Bringing Equation Editor Back To Life


So you've installed Office Updates from January 9th 2018 and Equation Editor got removed from your computer. Specifically, the update deleted five files (including EQNEDT32.EXE) from the EQUATION folder, leaving the 1033 subfolder and EEINT.DLL inside it intact. It also unregistered Equation Editor as a local COM server by deleting CLSID {0002CE02-0000-0000-C000-000000000046} from registry. Note that Office 2016 still has several files in the EQUATION folder after the update, and in some cases, a 0-byte EQNEDT32.EXE file is left on the system.

The location of the EQUATION folder depends on both the Office version and whether it's 32-bit or 64-bit Office. These are the default locations:

  • 32-bit Office 2007, 2010 and 2013 on 32-bit Windows: C:\Program Files\Common Files\microsoft shared\EQUATION
  • 32-bit Office 2007, 2010 and 2013 on 64-bit Windows: C:\Program Files (x86)\Common Files\microsoft shared\EQUATION
  • 64-bit Office 2007, 2010 and 2013: C:\Program Files\Common Files\Microsoft Shared\EQUATION
  • 32-bit Office 2016 and 365 on 32-bit Windows: C:\Program Files\Microsoft Office\root\VFS\ProgramFilesCommonX86\Microsoft Shared\EQUATION
  • 32-bit Office 2016 and 365 on 64-bit Windows: C:\Program Files (x86)\Microsoft Office\root\VFS\ProgramFilesCommonX86\Microsoft Shared\EQUATION
  • 64-bit Office 2016 and 365: C:\Program Files\Microsoft Office\root\VFS\ProgramFilesCommonX64\Microsoft Shared\EQUATION

The following images depict the before-and-after of the EQUATION folder when applying the January 2018 Office update.


Office 2010: Content of the EQUATION folder before the update


Office 2010: Content of the EQUATION folder after the update



In order to get Equation Editor back while continuing to receive future Office security updates you need to do two things:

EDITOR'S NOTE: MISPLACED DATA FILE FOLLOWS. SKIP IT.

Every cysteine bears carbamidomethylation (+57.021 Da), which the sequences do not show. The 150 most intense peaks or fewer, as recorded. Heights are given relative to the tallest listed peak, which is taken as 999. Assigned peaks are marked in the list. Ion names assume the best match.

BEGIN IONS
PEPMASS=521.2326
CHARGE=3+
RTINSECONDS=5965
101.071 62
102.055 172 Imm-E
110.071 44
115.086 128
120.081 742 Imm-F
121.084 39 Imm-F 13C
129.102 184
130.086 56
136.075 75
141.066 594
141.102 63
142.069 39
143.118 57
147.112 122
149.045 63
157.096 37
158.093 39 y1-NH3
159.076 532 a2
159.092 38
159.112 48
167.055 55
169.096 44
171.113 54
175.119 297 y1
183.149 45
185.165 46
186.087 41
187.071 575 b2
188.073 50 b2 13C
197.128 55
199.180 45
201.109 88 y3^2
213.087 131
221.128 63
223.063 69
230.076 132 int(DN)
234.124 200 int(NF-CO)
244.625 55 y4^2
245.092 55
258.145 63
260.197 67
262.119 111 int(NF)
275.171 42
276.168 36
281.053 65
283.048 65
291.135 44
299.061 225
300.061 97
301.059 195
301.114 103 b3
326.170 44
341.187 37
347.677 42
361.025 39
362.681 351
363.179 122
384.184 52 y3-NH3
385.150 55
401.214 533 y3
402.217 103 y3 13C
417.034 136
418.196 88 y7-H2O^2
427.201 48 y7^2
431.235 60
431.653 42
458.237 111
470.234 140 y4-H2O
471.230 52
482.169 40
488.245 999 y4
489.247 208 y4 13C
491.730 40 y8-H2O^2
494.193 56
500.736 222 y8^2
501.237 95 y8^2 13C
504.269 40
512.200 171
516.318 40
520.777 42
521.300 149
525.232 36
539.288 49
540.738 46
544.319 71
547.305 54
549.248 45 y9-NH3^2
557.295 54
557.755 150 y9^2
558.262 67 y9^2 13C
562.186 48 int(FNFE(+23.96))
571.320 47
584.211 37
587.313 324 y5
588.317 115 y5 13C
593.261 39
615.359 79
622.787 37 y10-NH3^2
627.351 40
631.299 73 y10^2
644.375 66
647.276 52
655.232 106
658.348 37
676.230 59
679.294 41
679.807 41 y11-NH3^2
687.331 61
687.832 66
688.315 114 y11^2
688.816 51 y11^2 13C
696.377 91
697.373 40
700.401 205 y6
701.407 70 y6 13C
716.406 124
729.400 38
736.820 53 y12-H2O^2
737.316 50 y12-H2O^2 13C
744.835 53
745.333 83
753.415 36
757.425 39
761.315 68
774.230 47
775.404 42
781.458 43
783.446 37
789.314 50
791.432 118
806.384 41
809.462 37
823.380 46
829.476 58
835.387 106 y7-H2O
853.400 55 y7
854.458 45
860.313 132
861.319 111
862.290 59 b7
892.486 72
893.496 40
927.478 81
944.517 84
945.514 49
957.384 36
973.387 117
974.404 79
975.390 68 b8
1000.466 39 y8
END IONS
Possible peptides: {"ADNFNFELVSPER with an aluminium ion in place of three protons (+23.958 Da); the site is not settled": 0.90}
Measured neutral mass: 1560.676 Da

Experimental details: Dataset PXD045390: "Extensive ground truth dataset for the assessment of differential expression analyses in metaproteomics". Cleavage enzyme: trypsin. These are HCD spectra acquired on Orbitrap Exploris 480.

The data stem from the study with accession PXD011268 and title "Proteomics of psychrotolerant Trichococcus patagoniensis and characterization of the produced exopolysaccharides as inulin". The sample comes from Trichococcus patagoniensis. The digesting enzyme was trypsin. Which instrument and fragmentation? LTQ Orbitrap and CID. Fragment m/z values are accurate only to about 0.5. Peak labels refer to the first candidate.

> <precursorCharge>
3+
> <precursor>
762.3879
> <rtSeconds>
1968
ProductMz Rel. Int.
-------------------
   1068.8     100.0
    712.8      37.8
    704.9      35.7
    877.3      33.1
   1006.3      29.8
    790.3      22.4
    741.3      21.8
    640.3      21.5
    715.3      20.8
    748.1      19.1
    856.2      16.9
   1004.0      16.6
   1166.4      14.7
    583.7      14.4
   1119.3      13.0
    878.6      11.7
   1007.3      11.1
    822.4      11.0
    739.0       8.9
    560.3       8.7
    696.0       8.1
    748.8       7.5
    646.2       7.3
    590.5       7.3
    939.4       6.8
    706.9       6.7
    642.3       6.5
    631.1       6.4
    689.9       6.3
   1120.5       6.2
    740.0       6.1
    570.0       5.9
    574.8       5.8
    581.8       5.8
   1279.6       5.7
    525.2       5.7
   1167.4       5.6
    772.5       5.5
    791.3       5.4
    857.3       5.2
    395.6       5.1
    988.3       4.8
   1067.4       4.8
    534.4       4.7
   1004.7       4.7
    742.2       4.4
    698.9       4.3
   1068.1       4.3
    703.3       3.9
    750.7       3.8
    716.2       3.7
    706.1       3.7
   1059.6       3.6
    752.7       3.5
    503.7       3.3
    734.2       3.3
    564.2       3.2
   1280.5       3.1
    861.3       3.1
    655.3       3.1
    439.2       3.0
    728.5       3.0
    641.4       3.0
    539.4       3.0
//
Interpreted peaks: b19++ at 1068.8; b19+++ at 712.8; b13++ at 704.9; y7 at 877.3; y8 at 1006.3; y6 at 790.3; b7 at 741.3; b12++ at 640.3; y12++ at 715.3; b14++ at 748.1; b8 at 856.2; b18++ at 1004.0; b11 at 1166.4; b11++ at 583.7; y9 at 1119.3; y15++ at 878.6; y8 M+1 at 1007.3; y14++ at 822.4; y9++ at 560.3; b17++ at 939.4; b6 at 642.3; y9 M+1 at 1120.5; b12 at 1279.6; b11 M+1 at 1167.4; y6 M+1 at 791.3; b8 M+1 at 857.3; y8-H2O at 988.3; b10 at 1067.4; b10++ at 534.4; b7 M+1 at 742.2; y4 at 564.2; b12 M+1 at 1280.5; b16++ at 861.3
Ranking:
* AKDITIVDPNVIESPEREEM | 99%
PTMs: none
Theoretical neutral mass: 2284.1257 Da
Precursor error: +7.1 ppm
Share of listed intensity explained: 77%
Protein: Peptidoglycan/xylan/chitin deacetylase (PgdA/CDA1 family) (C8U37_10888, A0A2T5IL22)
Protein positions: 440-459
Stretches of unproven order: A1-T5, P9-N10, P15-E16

1. Restore deleted Equation Editor files.
  2. Re-register Equation Editor as a local COM server.
  3. Install free 0patch Agent to keep Equation Editor patched against known vulnerabilities.

Obviously, you don't technically need the last step to get Equation Editor working again, but you don't want to be vulnerable to trivial inexpensive attacks that can be delivered in any Word document you ever receive. So just to be clear, we don't recommend performing steps A and B if you don't also perform step C.


A. Restore deleted Equation Editor files

(Disclaimer: The following is not an official Microsoft-supported procedure and is not guaranteed to work or to not have unwanted side effects. In addition, future Office updates may bring additional blocking of Equation Editor and disable its use. You're doing this at your own risk.) 

Unfortunately uninstalling the Office security update that removed Equation Editor doesn't bring the deleted files back. This leaves you with two options: (a) find a copy of Office you haven't updated yet, or (b) reinstall Office from your original media and apply all updates up to and including November 2017 updates. Once you do any of these, you will find these files in the EQUATION folder (possibly along some other files in Office 2016):

  • EQNEDT32.CNT - help file index
  • EQNEDT32.EXE - Equation Editor executable
  • eqnedt32.exe.manifest - Equation Editor manifest file
  • EQNEDT32.HLP - help file
  • MTEXTRA.TTF - MathType font file

Make sure you have EQNEDT32.EXE version 2017.8.14.0, which is the latest version provided by Microsoft.

What you don't want to do is download the missing files from the Internet, as that is not only a potential violation of your license, but also a great way to get malware on your computer. So don't do that.

Once you have the above Equation Editor files at hand, copy them to the EQUATION folder from which they have been removed on a computer with all updates (including the January 2018 Office update) installed. You will need to have administrative permissions for this, and you may be prompted to overwrite an existing 0-byte EQNEDT32.EXE, which seems to be left on some systems.


B. Re-register Equation Editor as a local COM server